Alcoholism in the UK
If you feel you are in trouble with your drinking, or your consumption of alcohol has reached a point where it troubles you or your loved ones, you may be interested in knowing that Addictions UK is here to help you.
Addictions UK was founded in 2002 by a group of people in recovery whose primary aim is to help others find recovery and regain a hold on their lives, just we they did.
We have a team of specialist counsellors amongst other, addictions-specific healthcare practitioners available to you to guide you through this challenging period.
Our aim is to assist you in making sense of your drinking habits and to help you identify strategies to help you regain control of your life, away from the grip of alcohol.
What we have learned about alcoholism
The UK has long made noticeable headlines regarding alcohol consumption, with a reputation steeped in the culture of ‘binge drinking’. While this might not be a problem for the majority who adopt a ‘work hard’ ‘play hard’ attitude, there is a percentage who will drink out of compulsion and can be described as dependent on alcohol.
We like to refer to a quote from the mutual aid fellowship Alcoholics Anonymous (AA), when defining alcoholism. AA describes dependency on alcohol as a;
‘physical compulsion, coupled with a mental obsession’.
We feel that the desire to drink outweighs the consequences of doing so and to the Alcoholic, drinking takes priority regardless of personal circumstance. Alcoholism occurs in the employed or unemployed, rich or poor, males and females, young or old. It is a disease that genuinely holds no prejudice.
It might be that the alcohol dependent, at first feels they have control of their drinking habits. Maybe, able to hold down their job and complete most day to day tasks.
However, from our experience, we understand ‘Alcoholism’ to be a progressive illness that in time will affect every aspect of life. We have come to realise that the time without alcohol is full of obsession and thought of when that next drink would come, and over time the gap between drinking and not will become shorter.
Despite attempts and desires to stop, we have seen that the person becomes powerless over the substance, often drinking against their own will. Many will switch beverages. Others might try to drink during certain hours, while almost all will make pledges or promises to stop.
All sadly to no avail, during these stages and on their own, their willpower won’t be enough. It is at this point that assistance is needed. To realise that alcoholism, what many choose to refer to as a ‘disease’, has gained control of the individual.
Despite what seems like a hopeless situation, there is hope, and a solution can be found. However, this solution can’t be maintained by any person alone. It takes much courage and dedication, not only from the person living with the alcohol dependence but also from those in their family and wider support network.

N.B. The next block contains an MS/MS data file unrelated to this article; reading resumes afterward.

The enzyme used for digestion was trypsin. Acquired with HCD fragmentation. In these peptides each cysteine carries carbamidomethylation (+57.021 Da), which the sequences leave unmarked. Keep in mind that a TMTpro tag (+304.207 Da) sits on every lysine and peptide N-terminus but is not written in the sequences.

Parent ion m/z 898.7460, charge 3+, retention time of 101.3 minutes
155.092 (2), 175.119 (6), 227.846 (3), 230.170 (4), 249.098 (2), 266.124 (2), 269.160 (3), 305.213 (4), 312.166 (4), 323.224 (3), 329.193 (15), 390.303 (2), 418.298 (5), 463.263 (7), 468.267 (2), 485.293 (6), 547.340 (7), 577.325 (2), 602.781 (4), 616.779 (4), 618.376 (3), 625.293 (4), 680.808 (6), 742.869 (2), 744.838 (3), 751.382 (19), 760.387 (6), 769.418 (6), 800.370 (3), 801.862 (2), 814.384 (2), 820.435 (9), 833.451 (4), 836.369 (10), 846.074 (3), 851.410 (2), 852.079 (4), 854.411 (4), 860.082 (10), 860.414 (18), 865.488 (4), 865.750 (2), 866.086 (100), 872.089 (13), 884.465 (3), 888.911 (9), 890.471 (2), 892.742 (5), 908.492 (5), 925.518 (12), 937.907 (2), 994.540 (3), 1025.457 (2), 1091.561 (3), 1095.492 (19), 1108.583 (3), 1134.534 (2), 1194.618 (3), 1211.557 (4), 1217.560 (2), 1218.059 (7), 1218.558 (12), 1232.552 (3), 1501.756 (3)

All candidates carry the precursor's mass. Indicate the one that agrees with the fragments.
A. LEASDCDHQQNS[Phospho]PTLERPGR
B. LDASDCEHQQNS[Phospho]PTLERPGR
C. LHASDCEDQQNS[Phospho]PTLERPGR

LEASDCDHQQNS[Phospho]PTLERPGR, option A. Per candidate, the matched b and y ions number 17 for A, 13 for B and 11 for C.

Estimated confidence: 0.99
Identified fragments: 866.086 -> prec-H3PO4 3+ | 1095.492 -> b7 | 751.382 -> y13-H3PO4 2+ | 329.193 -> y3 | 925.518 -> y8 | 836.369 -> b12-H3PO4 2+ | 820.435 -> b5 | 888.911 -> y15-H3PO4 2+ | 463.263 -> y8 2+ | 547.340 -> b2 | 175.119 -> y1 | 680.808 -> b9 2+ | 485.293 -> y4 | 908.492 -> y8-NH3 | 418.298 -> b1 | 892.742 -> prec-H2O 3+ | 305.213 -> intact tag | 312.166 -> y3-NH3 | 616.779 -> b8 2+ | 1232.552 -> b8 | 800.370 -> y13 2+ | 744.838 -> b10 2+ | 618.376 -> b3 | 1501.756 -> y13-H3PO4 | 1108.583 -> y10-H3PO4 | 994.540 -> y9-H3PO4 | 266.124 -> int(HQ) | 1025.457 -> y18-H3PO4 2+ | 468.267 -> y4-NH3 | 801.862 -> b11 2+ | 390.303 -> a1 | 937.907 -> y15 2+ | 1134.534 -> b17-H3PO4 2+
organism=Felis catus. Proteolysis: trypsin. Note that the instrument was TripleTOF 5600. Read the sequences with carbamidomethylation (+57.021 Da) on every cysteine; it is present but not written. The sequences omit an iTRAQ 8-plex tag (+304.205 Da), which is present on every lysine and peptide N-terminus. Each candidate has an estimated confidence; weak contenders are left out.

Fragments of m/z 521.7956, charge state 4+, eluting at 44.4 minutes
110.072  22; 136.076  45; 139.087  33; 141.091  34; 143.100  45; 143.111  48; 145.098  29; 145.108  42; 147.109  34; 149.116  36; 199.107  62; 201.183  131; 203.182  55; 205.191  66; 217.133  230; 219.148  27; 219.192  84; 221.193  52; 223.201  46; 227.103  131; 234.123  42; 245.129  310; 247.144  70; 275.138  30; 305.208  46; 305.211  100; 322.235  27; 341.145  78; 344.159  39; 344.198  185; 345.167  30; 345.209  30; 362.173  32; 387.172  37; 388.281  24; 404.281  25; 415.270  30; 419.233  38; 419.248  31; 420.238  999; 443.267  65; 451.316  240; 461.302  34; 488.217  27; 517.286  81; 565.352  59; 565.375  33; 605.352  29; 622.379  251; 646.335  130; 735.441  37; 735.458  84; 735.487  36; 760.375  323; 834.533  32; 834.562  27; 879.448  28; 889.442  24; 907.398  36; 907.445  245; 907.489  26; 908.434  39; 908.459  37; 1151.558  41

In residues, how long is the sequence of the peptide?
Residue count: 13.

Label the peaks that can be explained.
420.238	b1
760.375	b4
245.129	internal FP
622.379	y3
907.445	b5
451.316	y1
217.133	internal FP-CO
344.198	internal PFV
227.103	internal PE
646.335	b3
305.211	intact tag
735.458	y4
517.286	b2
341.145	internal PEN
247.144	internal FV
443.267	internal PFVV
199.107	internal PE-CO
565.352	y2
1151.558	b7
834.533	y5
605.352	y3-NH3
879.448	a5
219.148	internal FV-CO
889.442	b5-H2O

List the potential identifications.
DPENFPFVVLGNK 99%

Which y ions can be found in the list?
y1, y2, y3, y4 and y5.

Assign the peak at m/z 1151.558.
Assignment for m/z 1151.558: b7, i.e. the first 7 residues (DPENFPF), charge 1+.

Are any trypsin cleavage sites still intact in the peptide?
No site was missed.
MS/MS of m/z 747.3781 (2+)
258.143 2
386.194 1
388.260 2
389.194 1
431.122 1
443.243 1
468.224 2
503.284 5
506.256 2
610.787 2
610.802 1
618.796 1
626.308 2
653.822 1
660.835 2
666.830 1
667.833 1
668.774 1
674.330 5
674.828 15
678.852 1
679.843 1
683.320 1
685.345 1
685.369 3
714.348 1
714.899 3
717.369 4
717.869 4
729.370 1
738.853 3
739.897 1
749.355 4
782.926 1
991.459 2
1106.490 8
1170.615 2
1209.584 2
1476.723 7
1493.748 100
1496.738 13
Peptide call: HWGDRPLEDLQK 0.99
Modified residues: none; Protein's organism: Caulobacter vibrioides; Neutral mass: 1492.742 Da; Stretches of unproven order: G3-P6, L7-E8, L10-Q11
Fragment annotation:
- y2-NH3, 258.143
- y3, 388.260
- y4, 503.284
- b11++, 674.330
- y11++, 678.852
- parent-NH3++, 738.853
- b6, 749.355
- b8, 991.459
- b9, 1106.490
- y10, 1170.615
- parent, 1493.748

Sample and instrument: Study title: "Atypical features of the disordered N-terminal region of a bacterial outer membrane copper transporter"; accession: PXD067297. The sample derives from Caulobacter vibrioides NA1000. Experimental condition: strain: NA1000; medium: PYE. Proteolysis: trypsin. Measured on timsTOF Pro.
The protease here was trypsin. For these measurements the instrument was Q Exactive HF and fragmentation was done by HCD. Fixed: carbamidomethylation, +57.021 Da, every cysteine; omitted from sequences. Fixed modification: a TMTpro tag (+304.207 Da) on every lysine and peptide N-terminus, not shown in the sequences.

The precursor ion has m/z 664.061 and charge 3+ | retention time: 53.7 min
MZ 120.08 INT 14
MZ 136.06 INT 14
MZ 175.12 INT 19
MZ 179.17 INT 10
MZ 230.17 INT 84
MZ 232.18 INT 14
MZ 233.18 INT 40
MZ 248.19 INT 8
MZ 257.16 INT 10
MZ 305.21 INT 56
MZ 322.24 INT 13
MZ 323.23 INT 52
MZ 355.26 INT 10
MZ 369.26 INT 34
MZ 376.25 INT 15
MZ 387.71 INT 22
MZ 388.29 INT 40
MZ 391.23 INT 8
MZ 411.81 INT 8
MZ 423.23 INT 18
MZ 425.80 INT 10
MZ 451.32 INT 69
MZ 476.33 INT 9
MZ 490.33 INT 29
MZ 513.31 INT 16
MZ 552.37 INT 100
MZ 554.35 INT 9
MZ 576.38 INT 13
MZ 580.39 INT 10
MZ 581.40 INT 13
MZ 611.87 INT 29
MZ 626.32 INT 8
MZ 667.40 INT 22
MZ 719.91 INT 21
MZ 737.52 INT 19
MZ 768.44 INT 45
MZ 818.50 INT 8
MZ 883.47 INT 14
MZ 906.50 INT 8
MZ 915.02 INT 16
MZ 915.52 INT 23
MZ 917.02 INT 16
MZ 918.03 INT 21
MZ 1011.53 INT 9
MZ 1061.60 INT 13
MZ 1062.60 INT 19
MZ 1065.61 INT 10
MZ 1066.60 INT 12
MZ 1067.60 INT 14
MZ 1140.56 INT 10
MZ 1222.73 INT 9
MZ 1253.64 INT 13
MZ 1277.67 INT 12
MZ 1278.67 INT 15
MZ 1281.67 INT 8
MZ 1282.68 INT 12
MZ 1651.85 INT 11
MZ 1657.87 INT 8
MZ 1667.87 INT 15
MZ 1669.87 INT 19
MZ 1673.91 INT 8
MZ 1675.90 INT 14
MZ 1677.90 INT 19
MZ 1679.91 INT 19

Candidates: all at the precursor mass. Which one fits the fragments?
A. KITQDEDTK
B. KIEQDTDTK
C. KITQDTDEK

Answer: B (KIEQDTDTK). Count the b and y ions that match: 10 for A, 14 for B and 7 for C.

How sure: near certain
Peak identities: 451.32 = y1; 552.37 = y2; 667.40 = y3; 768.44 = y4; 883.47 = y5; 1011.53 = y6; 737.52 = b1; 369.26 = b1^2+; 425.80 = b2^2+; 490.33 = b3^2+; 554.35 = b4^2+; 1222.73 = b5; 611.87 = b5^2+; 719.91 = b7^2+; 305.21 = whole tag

How does this affect the UK healthcare system?
As per a 2019 study examining the drinking habits of 36 countries, Britons got drunk more often than everyone else in the world. The report indicated that Britons were getting drunk on an average of 51.1 times per 12 months — that’s almost once weekly. This exceeds the NHS guidelines of 14 units of alcohol per week. It also imposes a high cost on our healthcare system.
It is believed and reported by Gov.Uk, that one in five people admitted to a UK hospital drinks alcohol in a harmful way and that one in ten do so because they depend on it. These figures signify the stark reality that there are some 7.2 million alcohol-dependent individuals residing in the UK. Alcohol can cause many conditions, which costs the NHS around £3.5bn a year.
The NHS and the UK government is, therefore, asking for more help and support from specially trained organisations like ours, at Addictions UK. By accessing services aimed explicitly at alcohol dependence and other addictions, it allows the person to be seen and supported by a team, dedicated solely to the treatment of substance dependence.
In the case of Addictions UK, we have a diverse multidiscipline team of counsellors, psychiatrists and other highly trained addiction healthcare professionals. All treatment is individually tailored to the individual’s requirements, with the sole aim to empower them to be able to address their addictive behaviours, while developing the lifelong coping strategies needed for long-lasting recovery.
It used to be, that to get treatment for alcoholism, the individual would have to leave the family home. However, we understand that the impact of addiction goes beyond the individual and offer excellent family support throughout the process.
We work with a team of General Practitioners that will prescribe and guide the individual through their detox, from the comfort of their own home. To date, Addictions UK has been responsible for assisting hundreds of individuals through this process.
We have more information about our home detox programme.
If you feel like you would like to talk to one of Addiction UK’s specially trained professionals, please phone 0800 140 4044, or send us a message online.